Life After Twitter

Life After Twitter

About a month ago, I was let go from Twitter. Everyone has their own view of what happened and why and I’d rather not add to the speculation. What I’ll talk about is my experience there, what I’ve been doing, and what I am working on.


When you’re working for a global brand, it can be pretty amusing (and frustrating) to hear what people think goes on inside the walls of Twitter. I remember how some people I talk to couldn’t understand how Twitter could have >100 employees (now I believe over 600) to run a service that was essentially 140 characters. Then the next person I talked to would be shocked at how Twitter could run a real-time search engine, a top web destination, multiple mobile clients, and a rich developer platform with so few people.

For me, during my first week at Twitter, what was most striking was just how much was going on and how much thinking had been done—and not just in terms of product. Every element, from the brand, to the artful videos, to how to decide if an account is spam, to the legal policy on subpoenas, to how the culture should evolve, was considered deeply. This sort of careful attention isn’t always obvious. When everything seems to be going smoothly, that’s when the most work and thought has been done.

One rarely has the opportunity to work on a world-changing service that gives every individual a voice. Everyday, I found myself thinking, “this job is amazing! I can’t believe I get to work on this!”  Coordinating the redesign of was possibly the most challenging project I’d ever worked on. But what was most rewarding, and what I will miss most, was the environment and the people. Smart people are hard to find. Smart people who are humble, supportive, positive, funny, and genuinely interesting are nearly impossible to find but Twitter was full of them. Over the past few weeks, a few more of these key smart people are taking their leave. The company and the culture is evolving quickly and it will be interesting to observe, now from the outside, where they go from here.

What I’ve Been Doing

The response since my departure has been overwhelming, touching, and flattering. I feel incredibly lucky to have so much support and so much interest.

As it turns out, being unemployed in the current market can mean being even busier than when you’re employed. Over the last few weeks, I’ve spent a lot of time talking. I’ve kept an open mind to who I meet: reconnecting with old friends, getting advice from peers, meeting new companies, visiting larger companies, meeting investors, brainstorming with friends, helping out startups. You might say I’ve exceeded my quota for 50 coffee meetings this month alone.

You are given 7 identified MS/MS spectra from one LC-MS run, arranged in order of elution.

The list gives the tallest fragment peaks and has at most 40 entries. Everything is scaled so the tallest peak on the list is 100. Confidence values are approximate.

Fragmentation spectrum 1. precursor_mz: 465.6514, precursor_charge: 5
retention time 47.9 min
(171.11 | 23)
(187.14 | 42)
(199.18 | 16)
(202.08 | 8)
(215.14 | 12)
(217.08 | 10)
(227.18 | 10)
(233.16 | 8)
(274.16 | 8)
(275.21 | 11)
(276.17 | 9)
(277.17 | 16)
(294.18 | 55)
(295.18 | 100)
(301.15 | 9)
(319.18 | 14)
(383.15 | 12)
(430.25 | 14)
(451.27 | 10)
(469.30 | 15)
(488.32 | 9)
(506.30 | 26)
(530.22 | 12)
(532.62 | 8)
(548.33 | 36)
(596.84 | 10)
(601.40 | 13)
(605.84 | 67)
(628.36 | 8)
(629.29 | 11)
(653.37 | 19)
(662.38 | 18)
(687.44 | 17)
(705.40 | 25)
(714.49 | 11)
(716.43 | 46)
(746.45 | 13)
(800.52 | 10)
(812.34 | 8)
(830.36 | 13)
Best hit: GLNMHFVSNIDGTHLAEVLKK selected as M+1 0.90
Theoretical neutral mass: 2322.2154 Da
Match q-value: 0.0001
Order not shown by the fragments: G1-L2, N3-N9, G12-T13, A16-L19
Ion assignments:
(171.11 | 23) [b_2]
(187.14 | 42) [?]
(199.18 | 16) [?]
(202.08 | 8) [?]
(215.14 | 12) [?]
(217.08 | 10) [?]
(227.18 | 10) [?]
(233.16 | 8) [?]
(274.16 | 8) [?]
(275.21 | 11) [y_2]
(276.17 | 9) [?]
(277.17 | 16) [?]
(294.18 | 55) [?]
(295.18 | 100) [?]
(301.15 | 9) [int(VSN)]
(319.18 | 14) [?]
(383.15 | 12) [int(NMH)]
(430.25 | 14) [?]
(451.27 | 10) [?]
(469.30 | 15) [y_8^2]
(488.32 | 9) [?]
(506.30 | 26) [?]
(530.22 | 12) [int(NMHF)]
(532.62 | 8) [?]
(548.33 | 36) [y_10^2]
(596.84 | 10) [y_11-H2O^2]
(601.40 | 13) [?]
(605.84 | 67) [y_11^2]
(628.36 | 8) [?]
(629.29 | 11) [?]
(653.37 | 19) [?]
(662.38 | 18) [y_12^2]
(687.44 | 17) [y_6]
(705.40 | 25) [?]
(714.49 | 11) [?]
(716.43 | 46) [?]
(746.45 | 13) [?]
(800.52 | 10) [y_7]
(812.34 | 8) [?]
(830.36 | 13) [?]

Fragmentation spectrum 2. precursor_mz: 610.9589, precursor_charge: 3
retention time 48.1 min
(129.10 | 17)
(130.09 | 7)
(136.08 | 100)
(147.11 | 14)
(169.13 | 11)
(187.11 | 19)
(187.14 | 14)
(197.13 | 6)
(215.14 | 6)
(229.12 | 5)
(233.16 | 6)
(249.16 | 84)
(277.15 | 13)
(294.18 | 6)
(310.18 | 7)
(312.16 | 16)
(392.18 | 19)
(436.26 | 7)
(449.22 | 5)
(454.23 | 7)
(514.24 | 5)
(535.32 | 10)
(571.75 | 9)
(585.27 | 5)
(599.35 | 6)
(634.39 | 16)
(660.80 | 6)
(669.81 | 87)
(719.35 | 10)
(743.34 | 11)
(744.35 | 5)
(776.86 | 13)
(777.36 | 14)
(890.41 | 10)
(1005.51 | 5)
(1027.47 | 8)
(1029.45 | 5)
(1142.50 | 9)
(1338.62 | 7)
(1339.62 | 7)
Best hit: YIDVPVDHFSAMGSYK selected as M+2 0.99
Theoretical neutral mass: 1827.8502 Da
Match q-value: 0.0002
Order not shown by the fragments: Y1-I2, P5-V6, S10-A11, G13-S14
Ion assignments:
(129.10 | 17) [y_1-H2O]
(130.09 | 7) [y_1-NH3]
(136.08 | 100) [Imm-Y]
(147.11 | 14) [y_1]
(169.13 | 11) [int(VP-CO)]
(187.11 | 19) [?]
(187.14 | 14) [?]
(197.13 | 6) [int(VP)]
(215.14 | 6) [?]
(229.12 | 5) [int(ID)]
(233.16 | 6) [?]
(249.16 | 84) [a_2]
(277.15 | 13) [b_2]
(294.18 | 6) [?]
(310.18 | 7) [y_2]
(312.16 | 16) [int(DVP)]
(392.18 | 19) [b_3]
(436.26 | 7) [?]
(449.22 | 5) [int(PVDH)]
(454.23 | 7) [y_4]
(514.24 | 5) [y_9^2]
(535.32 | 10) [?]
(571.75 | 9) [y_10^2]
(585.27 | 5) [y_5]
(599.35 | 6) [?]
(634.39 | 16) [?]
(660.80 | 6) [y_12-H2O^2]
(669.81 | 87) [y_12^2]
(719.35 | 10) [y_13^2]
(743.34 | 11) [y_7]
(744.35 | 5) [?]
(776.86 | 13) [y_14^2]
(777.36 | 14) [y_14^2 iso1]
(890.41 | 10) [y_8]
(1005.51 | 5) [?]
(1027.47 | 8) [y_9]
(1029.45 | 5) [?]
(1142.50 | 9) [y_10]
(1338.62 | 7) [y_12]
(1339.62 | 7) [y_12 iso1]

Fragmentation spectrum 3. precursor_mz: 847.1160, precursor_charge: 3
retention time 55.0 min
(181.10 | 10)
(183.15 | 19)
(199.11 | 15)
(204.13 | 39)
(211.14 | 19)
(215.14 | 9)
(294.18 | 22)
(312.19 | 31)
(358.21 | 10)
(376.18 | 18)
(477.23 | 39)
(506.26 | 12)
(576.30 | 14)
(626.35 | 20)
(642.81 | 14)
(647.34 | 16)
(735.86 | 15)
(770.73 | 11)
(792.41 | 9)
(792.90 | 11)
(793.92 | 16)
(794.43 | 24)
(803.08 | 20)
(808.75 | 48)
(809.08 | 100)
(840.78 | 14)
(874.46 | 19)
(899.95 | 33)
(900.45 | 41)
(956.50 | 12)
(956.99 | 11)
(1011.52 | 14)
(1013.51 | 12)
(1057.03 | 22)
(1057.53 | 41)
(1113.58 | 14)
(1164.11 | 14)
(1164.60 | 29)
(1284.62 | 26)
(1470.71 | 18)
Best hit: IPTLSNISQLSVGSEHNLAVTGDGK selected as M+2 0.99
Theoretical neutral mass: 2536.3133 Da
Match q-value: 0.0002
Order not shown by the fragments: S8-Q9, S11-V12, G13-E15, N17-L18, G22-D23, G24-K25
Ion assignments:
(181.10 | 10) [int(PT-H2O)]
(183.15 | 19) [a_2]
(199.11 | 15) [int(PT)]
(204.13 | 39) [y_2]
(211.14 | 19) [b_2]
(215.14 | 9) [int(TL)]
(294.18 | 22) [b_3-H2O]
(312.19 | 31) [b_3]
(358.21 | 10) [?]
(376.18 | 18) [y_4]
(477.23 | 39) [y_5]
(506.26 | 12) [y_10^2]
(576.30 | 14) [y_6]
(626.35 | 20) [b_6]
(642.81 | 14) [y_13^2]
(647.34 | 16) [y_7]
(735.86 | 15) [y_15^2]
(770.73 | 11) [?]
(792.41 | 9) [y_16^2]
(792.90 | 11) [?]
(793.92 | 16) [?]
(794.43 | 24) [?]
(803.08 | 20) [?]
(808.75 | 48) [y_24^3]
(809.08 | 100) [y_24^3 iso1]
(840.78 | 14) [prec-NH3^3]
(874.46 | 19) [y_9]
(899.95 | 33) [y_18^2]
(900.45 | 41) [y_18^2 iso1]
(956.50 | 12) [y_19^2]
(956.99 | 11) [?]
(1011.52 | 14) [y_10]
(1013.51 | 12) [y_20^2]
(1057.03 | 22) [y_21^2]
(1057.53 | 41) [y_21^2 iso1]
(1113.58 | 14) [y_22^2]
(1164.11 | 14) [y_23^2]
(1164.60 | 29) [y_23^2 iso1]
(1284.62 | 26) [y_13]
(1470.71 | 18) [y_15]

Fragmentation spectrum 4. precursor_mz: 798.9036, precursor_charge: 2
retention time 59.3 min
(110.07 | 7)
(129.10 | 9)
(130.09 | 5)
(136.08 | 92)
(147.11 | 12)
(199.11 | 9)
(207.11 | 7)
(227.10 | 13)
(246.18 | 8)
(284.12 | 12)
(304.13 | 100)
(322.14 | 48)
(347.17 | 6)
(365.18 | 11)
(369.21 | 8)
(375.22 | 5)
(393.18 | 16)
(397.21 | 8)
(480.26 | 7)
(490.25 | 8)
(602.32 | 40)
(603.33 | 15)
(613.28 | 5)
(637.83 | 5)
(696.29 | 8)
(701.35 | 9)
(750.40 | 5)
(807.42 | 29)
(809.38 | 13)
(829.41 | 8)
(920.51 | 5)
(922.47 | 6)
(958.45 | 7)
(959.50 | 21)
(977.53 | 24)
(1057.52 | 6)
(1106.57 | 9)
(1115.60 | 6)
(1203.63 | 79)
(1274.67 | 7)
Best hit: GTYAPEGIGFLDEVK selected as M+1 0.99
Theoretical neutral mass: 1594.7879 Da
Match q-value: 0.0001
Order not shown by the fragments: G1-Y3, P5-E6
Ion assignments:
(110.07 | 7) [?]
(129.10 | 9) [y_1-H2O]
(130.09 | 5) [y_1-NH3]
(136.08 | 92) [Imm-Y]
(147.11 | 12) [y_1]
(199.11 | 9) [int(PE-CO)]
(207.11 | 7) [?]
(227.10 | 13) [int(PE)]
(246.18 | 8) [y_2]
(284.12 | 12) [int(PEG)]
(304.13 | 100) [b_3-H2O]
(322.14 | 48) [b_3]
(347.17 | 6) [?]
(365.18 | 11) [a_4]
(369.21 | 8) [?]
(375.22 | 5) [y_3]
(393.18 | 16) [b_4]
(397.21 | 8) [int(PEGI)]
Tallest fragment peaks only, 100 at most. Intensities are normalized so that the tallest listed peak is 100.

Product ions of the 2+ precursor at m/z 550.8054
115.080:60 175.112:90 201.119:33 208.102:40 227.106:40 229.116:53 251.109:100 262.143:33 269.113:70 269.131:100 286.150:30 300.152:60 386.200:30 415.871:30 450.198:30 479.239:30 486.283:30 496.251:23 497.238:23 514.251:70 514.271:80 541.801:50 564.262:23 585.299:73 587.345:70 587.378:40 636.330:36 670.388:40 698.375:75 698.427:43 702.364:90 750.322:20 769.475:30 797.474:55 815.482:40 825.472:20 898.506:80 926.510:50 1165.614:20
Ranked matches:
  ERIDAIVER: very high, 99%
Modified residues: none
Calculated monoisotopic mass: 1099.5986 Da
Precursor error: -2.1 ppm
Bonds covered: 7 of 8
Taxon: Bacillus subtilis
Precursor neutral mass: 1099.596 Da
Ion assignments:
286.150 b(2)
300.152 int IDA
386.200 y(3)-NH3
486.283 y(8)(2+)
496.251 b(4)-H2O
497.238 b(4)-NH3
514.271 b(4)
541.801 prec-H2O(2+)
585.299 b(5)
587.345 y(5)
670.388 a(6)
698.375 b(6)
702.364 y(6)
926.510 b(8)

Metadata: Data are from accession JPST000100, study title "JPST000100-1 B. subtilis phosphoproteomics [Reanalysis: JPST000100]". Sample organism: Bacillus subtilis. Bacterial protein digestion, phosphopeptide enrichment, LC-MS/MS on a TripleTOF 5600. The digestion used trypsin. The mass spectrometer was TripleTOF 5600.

In addition to exploring what’s out there, I’ve been spending time finishing a book I’ve been writing for years and prepping for Burning Man.

What I’m Doing Next

“The best time to start a company is always two years ago, and the next best time is now. So now it is.”Caterina Fake, co-founder Flickr, Hunch

When I interviewed at Twitter, I distinctly remember the interview I had with Ev. We were talking about corporate culture and I mentioned that I’d been thinking a lot about it. I kept a personal wiki of notes for when I started my own company.

“I’d like to see that,” Ev said. I was a bit nervous, given that it’s a very rough internal notebook, but I pulled it up on the phone and we had a great discussion around it. (Side note: take the time to list what kind of company you want to work at and show it to your next interviewer. It’s a great calibration tool.)

Ev then asked, “so you want to eventually start a company?”

I responded hesitantly at first, “well, yeah, I think…that is if…um…” then thought about it and knew the answer was clear, “yes.”